Here's how their model works: Imagine a stable economy in which wages are very low. To escape hunger and deprivation, parents find work for their children. But if the government decrees that children cannot work, the demand for adult labor should rise, assuming that adults can do the work the children were doing. With this increased demand for labor comes an increase in wages, which may raise family incomes to a level at which there is no need to send children to work.
Basu and Van warn that economists must study a particular country's economy thoroughly before advising this course of action. If there are any indications that the process they describe will not apply to a certain country, they recommend that no ban on child labor be imposed and that economic development efforts be targeted at the adult labor market.
The researchers say that current political efforts to curb child labor are driven by emotions rather than the results of scholarly investigation and that their contribution helps fill the void of serious studies of child labor.
"This is a field of study where prescription has outstripped analysis by a wide margin," they say in their paper.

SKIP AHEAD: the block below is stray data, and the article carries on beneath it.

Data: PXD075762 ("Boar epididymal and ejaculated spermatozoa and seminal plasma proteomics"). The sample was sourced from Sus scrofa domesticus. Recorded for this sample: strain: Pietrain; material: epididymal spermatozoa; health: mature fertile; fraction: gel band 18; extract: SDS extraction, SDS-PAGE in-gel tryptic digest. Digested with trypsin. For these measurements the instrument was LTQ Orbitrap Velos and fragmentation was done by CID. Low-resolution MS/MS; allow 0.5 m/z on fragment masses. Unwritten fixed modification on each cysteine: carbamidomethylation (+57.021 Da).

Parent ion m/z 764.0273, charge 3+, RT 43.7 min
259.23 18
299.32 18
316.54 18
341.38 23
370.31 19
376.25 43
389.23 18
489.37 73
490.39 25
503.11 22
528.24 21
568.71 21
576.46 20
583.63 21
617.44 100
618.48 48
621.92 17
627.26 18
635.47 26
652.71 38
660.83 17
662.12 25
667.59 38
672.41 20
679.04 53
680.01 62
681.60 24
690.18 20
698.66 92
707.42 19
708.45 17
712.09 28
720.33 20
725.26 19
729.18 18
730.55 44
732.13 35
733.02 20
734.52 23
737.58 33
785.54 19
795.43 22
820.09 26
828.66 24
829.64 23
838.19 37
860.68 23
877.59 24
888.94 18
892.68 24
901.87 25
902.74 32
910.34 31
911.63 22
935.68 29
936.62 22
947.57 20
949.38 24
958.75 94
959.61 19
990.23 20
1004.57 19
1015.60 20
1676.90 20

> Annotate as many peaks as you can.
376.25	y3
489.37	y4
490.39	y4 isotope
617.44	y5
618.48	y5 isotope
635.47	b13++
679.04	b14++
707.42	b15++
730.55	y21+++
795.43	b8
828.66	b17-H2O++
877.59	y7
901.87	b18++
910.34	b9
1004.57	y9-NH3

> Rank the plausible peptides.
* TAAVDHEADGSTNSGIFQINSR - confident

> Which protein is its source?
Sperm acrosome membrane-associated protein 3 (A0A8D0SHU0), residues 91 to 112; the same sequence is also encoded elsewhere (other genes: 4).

And that can be most damaging to the children who work, they point out. For example, Basu and Van refer to a United States senator's proposal last year to make illegal the importing of goods produced with child labor. Shortly after the senator suggested the law, a Bangladesh manufacturers' association fired its child employees, who then ended up in more debilitating jobs and even prostitution. It is believed, Basu and Van say, that the firings resulted from the association's fear of a U.S. ban on their products.
To avoid this kind of outcome, which harms children instead of helping them, careful study of child labor on a country-by-country basis must
Contact: Simeon Moss
Cornell University News Service